At times it is necessary to appoint a guardian for our loved ones to help them take care of themselves, their finances and their property. As an experienced attorney, we will guide you through the process of appointing a guardian and determining the capacity of a loved one.

Our Merritt Island law firm, The Law Office of Brian W. Hurd, represents people throughout central Florida in matters of guardianship and elder law. Our clients are the families of people who have lost capacity due to age, illness or developmental disability. Many have loved ones who suffer from Alzheimer's or dementia and live in nursing homes or assisted living facilities. Their families want to take care of them in the best way possible, so they take legal action to protect their loved ones' interests.

The Guardianship Process

Establishing a guardianship can be an easy process, especially when all family members agree that it should be done. We generally begin the process by filing two petitions in Florida courts. We ask that the court determine the incapacity of the person to be subject to the guardianship, and we then ask the court to appoint a guardian. Sometimes, these issues are heard by the court separately at two different hearings, but they can be combined so that only one hearing is necessary.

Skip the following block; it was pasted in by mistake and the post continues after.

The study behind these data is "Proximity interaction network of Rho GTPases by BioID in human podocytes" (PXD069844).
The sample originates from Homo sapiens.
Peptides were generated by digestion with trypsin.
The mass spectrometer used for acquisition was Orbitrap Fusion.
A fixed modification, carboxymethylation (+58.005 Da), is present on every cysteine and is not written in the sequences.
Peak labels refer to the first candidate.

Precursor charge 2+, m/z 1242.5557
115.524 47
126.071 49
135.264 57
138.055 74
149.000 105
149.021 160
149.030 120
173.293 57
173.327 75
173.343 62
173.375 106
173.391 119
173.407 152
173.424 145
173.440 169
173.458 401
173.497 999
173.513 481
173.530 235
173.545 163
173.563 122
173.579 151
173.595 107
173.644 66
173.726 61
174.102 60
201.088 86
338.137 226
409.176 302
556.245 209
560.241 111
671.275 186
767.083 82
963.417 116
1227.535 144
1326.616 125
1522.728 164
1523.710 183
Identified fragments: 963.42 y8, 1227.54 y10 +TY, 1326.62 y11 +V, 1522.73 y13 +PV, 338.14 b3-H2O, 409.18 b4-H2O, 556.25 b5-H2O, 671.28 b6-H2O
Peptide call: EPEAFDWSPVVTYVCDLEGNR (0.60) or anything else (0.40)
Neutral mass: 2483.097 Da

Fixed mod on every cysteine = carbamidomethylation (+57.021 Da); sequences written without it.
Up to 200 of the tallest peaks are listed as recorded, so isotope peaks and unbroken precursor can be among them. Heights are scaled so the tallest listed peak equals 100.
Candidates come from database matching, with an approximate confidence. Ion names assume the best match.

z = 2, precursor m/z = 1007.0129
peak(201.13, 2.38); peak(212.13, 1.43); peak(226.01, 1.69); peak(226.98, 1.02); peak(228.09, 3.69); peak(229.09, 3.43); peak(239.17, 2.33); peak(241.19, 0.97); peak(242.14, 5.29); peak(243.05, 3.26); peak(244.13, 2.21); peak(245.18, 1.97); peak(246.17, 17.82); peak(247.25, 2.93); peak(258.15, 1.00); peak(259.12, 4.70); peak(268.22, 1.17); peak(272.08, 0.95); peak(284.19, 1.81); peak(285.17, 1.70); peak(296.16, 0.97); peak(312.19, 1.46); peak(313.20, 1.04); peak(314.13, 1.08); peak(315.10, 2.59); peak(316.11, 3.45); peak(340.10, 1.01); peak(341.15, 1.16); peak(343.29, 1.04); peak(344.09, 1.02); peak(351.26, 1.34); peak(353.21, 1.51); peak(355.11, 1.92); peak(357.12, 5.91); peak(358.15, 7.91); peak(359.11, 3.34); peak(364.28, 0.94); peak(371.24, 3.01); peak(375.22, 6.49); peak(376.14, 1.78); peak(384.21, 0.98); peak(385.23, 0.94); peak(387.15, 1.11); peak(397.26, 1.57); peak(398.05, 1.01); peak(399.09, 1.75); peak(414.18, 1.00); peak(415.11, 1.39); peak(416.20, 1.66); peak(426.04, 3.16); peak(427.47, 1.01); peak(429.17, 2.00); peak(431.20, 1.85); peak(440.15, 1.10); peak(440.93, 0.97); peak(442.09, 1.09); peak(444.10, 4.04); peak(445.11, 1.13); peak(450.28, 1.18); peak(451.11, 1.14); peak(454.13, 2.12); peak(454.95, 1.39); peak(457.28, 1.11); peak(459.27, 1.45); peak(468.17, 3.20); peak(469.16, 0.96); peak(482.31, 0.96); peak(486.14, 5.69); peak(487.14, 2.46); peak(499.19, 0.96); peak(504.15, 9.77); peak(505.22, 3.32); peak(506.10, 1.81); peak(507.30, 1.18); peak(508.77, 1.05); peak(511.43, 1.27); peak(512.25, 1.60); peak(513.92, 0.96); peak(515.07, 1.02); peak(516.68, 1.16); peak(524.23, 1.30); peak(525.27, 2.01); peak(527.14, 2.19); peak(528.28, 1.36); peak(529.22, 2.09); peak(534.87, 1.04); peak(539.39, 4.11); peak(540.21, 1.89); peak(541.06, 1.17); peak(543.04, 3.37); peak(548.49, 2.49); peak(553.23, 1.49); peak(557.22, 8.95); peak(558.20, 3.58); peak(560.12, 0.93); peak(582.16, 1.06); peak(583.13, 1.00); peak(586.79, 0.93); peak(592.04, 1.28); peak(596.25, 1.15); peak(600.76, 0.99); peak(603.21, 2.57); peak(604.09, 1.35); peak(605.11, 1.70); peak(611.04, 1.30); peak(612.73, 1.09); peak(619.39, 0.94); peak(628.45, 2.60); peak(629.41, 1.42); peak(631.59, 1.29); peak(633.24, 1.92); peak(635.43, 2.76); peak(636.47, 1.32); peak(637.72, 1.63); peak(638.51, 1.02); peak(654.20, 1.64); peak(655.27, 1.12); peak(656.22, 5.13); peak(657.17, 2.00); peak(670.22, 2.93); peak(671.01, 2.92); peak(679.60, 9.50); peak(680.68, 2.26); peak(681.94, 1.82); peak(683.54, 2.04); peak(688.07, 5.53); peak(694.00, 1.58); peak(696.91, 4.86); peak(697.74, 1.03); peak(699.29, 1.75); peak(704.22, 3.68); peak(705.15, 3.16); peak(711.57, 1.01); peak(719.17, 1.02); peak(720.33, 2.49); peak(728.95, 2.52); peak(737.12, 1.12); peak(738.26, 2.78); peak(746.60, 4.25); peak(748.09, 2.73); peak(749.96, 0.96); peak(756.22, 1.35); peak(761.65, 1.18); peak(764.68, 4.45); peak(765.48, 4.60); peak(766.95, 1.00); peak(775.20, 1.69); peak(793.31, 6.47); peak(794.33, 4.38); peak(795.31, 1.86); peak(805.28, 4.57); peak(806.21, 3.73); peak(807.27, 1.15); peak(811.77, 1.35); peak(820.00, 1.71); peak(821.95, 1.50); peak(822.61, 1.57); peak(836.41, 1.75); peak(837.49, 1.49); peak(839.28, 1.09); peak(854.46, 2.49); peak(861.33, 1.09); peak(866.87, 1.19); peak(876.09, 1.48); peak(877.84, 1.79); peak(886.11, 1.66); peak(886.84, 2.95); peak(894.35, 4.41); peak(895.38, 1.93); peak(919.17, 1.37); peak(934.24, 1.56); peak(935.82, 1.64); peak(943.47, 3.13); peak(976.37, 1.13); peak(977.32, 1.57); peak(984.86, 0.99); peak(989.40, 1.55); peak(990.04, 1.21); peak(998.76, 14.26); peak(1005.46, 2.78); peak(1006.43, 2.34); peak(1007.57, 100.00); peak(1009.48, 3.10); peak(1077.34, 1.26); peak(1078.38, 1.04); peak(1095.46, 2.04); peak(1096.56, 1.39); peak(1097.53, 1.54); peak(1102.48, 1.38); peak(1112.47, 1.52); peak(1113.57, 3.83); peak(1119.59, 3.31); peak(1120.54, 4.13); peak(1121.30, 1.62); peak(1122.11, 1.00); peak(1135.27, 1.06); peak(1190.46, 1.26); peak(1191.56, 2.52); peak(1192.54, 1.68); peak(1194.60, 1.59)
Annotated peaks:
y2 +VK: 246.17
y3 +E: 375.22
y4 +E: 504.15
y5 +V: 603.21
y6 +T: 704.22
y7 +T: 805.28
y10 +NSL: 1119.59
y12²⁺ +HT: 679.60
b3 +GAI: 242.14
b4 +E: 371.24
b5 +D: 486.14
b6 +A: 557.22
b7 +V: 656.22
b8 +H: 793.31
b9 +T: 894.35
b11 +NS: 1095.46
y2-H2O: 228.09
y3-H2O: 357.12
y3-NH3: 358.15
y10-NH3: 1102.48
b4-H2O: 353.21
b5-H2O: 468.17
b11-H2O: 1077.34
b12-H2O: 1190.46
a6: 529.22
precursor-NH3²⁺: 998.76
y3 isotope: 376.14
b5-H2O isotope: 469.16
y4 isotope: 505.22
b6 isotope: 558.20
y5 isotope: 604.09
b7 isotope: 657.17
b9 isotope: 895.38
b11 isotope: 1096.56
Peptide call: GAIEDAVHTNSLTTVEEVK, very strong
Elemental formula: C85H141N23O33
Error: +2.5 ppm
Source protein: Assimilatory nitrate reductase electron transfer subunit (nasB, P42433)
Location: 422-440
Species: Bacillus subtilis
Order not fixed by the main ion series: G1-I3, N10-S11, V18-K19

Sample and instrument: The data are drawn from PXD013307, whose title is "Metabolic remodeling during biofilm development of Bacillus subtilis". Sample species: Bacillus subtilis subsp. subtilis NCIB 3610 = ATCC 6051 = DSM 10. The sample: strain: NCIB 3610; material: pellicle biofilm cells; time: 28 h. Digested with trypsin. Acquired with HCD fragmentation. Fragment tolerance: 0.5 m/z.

Limited And Plenary Guardianships: A Merritt Island Attorney Helping You Get The Right Fit

Guardianship does not have to be a one-size-fits-all solution. It can be tailored to the needs of your family so that it best protects your loved one. Various family members or other caretakers can be appointed as the guardian. Further, the guardianship can be over the person (called a "limited guardian") or over both the person and property involved (called a "plenary guardian"). It may also be possible to establish a temporary guardianship until a loved one's capacity is restored.

In many cases, an elderly person may not be capable of taking care of all of his or her assets, but still has the capacity to make some decisions. In those cases, the guardianship can be tailored to allow the person the right to vote or make other important choices. Guardianship can help a family protect a loved one without taking that loved one's power away.

When A Guardian Isn't Acting In A Loved One's Best Interests

We also represent clients who are involved in conflicts related to a guardian's behavior. When a guardian fails to take proper care of an elderly or disabled ward - when a family makes allegations of wrongdoing - action can be taken in Florida courts. When wrongdoing such as theft, abuse or misuse of financial resources is found, the guardian can be removed.

Each case is different. No matter what you face, our goal is to take forceful and effective legal action with the best possible results in mind. We often work with private investigators, and we thoroughly review the evidence to make a strong case on our client's behalf.

Contact An Experienced Lawyer

To contact The Law Office of Brian W. Hurd, call 321-252-4687 or toll free at 877-409-1022 to speak with a knowledgeable Brevard County guardianship attorney. You may also complete an online contact form.